John Perrotto’s Sunday Three Thoughts

Three Thoughts On The Pirates:

  1. Bastardo has got to go

If I hit the Lotto, my first act of charity would to be give whatever is left of Antonio Bastardo’s $6.25-million salary to the Pirates with instructions to release him.

OK, it might not seem like a very charitable move to give money to billionaire owner Bob Nutting, who doesn’t spend enough of what he already has. However, it would do all Pirates’ fans — as well as the media who cover the team — a tremendous service.

Nothing personal against Bastardo, who is a decent enough guy and was once a solid major-league reliever with the Philadelphia Phillies.

However, the 31-year-old can’t get anyone out anymore, allowing 11 runs in in 5 1/3 innings in his first five appearances this season. Worse yet, it takes him forever in doing so as the game comes to a halt once Bastardo enters.

He stands on the mound before every pitch looking in to the catcher for the sign just like any other pitcher. Yet he then continues to stand there. And stand there. And stand there. And stand there.

It is as if Bastardo is on a one-man mission to torpedo Commissioner Rob Manfred’s plans of improving the pace of play in Major League Baseball games. His act is so infuriating that it takes every ounce of self-control to keep from breaking professional press box decorum and yell “THROW THE BALL!”

An illustration of how poorly Bastardo has been pitching came in Saturday’s 12-5 loss to the New York Yankees at PNC Park.

The last of five Pirates pitchers, he allowed two runs in and 1 1/3 innings. One of the runs came on a 457-foot home run by right fielder Aaron Judge.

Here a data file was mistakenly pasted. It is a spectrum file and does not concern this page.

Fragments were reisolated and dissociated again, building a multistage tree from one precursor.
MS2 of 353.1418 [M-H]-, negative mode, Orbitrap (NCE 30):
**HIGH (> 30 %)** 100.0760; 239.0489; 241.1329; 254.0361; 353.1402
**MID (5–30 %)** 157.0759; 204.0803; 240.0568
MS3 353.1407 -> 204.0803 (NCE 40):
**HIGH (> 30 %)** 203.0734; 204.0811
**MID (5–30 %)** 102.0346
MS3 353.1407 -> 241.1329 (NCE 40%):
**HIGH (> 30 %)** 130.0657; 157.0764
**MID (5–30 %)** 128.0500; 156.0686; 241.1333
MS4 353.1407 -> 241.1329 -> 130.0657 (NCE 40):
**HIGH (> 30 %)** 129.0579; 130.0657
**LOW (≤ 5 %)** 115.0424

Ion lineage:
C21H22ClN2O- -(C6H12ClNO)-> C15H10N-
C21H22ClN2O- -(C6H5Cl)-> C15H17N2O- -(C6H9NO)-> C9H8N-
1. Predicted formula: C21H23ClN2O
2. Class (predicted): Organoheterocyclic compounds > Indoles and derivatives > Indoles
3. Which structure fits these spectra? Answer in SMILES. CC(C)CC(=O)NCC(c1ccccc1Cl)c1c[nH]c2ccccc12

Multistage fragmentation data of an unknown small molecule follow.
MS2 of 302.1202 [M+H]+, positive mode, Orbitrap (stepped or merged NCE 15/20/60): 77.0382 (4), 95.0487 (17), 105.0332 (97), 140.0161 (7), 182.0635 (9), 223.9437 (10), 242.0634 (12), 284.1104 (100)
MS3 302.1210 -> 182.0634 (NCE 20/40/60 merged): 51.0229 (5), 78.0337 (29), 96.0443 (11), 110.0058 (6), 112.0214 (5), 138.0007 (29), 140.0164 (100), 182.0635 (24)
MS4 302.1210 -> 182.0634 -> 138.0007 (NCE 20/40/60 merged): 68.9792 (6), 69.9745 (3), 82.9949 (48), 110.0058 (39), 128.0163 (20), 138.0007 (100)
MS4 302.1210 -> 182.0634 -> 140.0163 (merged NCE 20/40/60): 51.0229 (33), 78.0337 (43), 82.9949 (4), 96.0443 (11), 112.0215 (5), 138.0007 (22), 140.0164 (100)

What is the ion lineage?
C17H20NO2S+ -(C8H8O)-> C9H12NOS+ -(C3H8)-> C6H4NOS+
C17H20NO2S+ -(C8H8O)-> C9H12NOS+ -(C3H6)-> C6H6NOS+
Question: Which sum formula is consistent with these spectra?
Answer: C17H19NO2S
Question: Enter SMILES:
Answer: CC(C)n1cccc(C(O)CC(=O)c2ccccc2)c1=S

Yet Bastardo’s ERA went down, dropping to 18.56 from 20.75.

We can all only wish that his time between pitches would also start dropping.

  1. Defense is offensive

The Pirates’ fielding has been abysmal through the first three weeks of the season.

The Pirates have allowed 15 unearned runs, the most in the major leagues, in just 17 games. Meanwhile, the Pirates’ 16 errors are the second-most in the majors behind the Oakland Athletics’ 17 and their .681 defensive efficiency rating — which measures the number of balls put in play turned into outs — ranks 22nd among the 30 teams.

The latest defensive gaffe played a big role in the Pirates’ loss Saturday.

With the game tied at 5-5 in the top of the eighth with two outs and no one on base, second baseman Adam Frazier’s fielding error on Austin Romine’s ground ball kept the inning alive. Two batters later, Chris Carter belted a three-run home run off Felipe Rivero to put the Yankees ahead.

The Yankees tacked on two more runs in the inning to increase their lead to 10-5 after center fielder Andrew McCutchen, who was trying to avoid colliding with left fielder Gregory Polanco, misplayed Jacoby Ellsbury’s fly ball for a three-base error.

“I think our overall defense has got to tighten up,” manager Clint Hurdle said. “The problematic play tonight was at second base. The inning Rivero’s up there, that’s three outs. We’re off the field. It didn’t happen.”

The decision to trade Neil Walker to the New York Mets following the 2015 season rather than sign him to a contract extension continues to look like the wrong move.

The Pirates reportedly felt Walker was become a defensive liability at second base. Compared to the play of Frazier and Josh Harrison at the keystone, though, Walker looks like Bill Mazeroski.

  1. Please pipe down

The young woman who serves as the in-game entertainment host when the great Joe Klimchak fills in for public address announcer Tim DeBacco is very enthusiastic. To channel President Donald Trump, I am sure she is also a very wonderful person.

Nevertheless, her constant shouting is very annoying and it would be great if someone would advise her to turn the volume down a few hundred decibels.

Not nearly as great as Bastardo getting released but almost.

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